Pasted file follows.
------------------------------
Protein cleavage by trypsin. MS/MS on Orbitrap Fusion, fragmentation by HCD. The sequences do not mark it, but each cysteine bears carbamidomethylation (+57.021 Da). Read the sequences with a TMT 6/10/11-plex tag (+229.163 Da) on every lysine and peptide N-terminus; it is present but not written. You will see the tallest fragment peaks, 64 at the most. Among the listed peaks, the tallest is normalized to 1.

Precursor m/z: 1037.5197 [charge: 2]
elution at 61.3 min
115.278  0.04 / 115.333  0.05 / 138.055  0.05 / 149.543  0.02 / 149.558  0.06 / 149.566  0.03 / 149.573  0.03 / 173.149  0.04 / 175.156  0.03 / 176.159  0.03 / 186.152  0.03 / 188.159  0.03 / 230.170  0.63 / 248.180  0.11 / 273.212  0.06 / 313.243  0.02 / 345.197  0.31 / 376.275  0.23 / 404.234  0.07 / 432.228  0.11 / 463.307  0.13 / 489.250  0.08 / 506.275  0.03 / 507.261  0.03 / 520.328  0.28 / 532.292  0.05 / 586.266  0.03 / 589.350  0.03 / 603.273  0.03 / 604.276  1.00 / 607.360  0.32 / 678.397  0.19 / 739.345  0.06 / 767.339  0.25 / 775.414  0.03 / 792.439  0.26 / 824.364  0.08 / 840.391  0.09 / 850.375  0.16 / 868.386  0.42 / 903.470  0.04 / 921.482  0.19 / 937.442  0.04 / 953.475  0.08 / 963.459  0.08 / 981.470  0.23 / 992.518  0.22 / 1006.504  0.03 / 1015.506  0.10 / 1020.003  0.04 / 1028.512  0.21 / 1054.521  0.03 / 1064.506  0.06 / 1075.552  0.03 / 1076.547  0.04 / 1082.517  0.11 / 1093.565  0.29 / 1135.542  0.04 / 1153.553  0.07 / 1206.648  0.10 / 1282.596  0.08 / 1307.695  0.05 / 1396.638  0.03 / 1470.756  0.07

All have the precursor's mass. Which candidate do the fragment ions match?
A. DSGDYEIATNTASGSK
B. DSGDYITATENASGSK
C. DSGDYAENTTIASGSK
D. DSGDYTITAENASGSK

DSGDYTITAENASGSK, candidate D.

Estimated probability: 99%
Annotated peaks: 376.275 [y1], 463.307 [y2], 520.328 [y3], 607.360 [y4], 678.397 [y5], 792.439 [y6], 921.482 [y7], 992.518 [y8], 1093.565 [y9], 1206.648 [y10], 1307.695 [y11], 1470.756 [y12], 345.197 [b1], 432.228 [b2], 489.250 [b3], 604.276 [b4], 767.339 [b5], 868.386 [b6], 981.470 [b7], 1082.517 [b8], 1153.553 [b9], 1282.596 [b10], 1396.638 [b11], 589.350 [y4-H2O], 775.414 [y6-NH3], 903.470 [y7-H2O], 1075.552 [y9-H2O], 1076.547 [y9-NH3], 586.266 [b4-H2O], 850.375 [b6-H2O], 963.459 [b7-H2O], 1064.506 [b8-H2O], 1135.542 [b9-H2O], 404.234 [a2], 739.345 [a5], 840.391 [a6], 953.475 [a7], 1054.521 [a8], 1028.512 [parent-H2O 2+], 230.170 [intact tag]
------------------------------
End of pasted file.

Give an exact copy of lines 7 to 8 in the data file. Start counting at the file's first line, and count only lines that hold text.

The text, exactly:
B. DSGDYITATENASGSK
C. DSGDYAENTTIASGSK